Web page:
David Piina, with and without his tattoos. (Photos: courtesy Steven Burton)

Beyond the ink: Photographer turns back clock on ex-gang members’ tattoos

David Piina, with and without his tattoos. (Photos: courtesy Steven Burton)

Photographer Steven Burton wants to change the perception people have when they see the tattooed faces of former gang members living in Los Angeles.

Using Photoshop, he turned back the hands of time on their marked faces and bodies to remove their tattoos and show them what they would look like without the ominous signs and symbols that still connect them to their former lives.

Burton met many of the gang members through a friend working at Homeboy Industries, a non-profit founded in 1988 by Father Gregory “Greg” Joseph Boyle, a Jesuit priest.

“I started off with four home boys and invited them to my studio,” Burton told Fox News Latino.

“It was pretty apparent how intense it was going to be for them to see themselves without tattoos,” he said.

The professional advertising and portrait photographer knew he wanted to create a book of before and after images. He says he had interest from Powerhouse Books, but it’s an expensive book to create, so he’s raising money through a Kickstarter campaign to help produce the book.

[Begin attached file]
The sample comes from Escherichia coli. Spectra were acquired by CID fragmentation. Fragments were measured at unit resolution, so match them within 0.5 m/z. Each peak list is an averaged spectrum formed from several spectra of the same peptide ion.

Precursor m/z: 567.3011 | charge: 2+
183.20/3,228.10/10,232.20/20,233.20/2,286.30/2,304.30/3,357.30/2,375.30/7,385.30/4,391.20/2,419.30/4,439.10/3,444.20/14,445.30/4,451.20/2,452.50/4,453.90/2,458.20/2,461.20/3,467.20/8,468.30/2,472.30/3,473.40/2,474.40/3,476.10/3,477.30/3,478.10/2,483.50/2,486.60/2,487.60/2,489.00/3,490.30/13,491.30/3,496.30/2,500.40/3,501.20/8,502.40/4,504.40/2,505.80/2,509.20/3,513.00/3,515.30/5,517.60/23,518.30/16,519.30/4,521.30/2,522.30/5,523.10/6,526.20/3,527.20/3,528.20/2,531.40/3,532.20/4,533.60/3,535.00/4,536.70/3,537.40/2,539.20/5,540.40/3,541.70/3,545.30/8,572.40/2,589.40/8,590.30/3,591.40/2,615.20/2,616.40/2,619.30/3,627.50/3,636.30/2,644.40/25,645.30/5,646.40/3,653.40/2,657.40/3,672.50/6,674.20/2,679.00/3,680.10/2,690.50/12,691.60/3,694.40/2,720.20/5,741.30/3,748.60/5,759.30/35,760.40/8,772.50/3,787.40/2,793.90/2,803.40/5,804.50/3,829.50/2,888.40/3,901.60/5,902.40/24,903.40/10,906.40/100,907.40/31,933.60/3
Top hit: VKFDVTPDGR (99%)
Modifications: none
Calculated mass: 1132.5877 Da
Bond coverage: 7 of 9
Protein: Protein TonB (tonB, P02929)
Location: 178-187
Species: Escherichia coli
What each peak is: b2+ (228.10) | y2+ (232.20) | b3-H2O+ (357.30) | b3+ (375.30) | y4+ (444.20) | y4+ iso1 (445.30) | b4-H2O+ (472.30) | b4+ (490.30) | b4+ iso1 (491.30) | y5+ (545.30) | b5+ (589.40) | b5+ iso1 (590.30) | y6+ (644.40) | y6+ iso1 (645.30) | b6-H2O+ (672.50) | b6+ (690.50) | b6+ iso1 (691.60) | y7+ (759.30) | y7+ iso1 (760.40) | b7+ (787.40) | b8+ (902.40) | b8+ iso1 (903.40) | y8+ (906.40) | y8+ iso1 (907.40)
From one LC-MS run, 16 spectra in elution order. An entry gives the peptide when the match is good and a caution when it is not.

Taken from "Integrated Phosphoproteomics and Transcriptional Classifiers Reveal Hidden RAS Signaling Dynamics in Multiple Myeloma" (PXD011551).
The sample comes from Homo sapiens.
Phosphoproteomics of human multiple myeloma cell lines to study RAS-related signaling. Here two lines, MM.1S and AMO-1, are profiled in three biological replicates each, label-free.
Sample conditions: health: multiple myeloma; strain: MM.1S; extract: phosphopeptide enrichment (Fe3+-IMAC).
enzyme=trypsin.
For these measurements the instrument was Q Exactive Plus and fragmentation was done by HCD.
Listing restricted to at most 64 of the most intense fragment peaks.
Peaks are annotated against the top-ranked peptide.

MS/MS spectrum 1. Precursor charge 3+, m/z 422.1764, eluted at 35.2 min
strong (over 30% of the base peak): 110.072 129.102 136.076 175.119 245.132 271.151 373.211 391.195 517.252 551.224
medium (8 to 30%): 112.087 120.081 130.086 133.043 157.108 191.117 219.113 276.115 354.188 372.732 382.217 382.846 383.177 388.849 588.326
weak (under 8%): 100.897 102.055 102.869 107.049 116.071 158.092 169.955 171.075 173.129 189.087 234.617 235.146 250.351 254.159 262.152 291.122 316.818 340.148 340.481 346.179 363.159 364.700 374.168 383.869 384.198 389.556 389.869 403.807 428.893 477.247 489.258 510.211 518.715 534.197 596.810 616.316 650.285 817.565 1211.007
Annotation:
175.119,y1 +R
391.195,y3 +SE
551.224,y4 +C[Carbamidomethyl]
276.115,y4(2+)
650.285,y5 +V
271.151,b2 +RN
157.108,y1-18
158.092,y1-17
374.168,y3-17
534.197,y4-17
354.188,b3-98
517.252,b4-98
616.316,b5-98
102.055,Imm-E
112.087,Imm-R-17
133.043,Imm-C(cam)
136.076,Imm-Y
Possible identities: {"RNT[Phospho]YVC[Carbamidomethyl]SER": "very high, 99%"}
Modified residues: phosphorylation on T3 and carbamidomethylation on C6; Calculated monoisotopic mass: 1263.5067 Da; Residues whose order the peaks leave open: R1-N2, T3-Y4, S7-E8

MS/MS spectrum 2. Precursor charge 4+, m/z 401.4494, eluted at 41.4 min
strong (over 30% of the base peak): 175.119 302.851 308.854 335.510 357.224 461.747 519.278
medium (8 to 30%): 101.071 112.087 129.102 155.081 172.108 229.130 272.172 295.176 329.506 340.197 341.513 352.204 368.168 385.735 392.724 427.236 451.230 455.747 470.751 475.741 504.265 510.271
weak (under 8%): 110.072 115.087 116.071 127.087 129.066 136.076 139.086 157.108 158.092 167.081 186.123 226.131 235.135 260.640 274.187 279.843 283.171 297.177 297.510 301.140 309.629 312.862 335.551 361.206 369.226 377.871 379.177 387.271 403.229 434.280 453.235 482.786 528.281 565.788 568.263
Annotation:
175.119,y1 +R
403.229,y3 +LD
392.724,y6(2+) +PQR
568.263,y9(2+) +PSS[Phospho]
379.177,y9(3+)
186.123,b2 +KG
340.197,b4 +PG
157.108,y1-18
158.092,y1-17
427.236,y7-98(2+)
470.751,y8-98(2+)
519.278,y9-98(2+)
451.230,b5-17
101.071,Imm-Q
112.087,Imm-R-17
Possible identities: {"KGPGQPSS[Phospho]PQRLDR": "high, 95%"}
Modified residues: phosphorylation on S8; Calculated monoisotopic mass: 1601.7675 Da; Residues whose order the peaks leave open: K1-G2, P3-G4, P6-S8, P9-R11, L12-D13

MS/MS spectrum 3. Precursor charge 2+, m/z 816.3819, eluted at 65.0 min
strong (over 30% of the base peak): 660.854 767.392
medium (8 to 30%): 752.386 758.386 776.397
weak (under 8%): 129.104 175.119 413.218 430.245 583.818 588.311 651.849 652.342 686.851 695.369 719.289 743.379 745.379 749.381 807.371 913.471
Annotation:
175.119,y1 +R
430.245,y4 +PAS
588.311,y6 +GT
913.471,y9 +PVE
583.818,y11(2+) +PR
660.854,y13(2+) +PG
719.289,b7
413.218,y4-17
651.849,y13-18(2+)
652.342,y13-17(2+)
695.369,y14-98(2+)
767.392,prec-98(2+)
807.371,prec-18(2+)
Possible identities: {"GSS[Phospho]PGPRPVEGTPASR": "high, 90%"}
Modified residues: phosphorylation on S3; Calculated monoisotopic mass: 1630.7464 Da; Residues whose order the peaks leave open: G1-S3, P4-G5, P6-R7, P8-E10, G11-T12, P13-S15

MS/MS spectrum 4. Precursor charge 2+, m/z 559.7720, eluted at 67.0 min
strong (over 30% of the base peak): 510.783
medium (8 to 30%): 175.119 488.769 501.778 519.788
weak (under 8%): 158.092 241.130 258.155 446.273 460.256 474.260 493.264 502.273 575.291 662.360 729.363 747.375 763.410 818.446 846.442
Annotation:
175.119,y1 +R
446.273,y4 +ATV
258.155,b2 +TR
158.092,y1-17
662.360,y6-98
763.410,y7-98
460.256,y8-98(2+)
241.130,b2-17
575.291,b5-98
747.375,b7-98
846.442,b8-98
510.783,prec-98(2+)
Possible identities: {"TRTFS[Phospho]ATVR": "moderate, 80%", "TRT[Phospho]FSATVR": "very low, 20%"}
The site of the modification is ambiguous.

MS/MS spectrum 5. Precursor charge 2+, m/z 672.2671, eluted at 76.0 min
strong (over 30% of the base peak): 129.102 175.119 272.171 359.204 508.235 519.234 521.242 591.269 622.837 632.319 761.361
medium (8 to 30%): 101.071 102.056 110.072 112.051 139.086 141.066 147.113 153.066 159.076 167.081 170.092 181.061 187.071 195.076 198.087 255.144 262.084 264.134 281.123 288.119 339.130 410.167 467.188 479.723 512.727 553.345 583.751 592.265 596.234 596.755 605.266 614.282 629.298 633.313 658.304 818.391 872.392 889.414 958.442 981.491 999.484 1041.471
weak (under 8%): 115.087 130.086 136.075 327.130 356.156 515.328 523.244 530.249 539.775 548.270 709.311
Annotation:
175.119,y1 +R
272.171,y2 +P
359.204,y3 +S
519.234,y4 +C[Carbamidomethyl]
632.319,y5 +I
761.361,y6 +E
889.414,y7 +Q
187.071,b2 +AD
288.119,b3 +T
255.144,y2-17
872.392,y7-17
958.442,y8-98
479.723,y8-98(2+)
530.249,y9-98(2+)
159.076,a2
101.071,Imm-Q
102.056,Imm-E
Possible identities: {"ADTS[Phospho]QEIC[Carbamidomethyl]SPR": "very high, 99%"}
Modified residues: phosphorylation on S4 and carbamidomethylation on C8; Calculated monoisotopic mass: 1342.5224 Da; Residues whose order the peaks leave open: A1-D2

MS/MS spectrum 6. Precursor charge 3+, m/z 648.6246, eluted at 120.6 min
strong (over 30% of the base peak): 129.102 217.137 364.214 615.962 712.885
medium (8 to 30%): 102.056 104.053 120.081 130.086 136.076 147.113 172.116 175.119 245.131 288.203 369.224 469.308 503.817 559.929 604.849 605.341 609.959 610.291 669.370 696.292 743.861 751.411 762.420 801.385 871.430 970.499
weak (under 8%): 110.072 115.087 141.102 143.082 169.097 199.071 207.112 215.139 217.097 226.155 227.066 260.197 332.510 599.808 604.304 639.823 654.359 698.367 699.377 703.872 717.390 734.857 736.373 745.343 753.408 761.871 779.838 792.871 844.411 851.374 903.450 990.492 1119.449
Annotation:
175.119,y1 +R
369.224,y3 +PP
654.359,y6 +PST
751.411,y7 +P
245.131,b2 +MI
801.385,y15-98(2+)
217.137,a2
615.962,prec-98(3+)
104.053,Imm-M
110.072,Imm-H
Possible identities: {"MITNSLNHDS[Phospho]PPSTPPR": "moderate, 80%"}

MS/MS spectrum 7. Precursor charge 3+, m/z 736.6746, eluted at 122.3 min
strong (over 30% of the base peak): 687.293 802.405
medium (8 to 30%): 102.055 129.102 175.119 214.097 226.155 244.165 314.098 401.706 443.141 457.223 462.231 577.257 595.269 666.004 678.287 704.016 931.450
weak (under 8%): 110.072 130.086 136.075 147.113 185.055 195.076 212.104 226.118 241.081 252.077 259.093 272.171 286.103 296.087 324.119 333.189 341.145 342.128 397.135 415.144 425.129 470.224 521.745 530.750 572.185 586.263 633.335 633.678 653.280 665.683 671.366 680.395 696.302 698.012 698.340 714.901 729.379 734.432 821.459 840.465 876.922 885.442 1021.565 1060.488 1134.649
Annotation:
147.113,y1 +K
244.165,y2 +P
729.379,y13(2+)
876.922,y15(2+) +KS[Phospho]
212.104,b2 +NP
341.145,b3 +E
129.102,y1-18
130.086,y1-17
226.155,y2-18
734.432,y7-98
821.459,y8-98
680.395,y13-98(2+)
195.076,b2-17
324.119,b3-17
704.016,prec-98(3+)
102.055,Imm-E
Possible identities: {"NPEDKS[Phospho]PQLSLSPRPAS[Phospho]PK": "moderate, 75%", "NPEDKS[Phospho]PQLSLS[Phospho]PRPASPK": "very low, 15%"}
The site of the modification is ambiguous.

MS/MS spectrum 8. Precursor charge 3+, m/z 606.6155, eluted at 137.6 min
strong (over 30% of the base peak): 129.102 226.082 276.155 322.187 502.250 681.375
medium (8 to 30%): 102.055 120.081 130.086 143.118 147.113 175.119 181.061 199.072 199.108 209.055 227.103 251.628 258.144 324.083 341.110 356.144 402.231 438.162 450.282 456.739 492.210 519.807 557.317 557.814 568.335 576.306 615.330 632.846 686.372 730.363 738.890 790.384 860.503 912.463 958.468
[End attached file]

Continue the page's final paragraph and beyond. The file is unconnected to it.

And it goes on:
It will be called, “Skindeep: Looking Beyond the Tattoos.”

Burton also videotaped the reactions of his subjects as they saw themselves for the first time in years without tattoos. One man said he hadn’t seen himself free of the tats since he was 13. He told Burton he believes he’ll be more accepted by employers, and he won’t be judged as harshly by others.

“It blows my mind how young they start in the gangs,” Burton said. “A lot of them are born into the gangs. It’s all they know. After the initial shock of seeing themselves without the tattoos, they say they want to show the photos to their mothers. Almost all of them have spent time in juvenile hall. Every story is so shocking with so much violence involved.”

The Los Angeles County Sheriff’s Department estimates that there are about 65,000 gang members living in its jurisdiction.

Burton says the idea of virtually removing the tattoos gives the former gang members the motivation to keep going with the laser tattoo removal offered free through Homeboy Industries – which can be painful and take several months.

“The tattoos on the face are often connected to trauma. It’s done out of youthful bravado. By taking the tattoos off, it’s like escaping the gangs,” Burton said.

He added, “I think no matter what’s happened to you or what you think of gang members, the only way to stop this is to stop the cycle, and it has to start with gang members themselves.”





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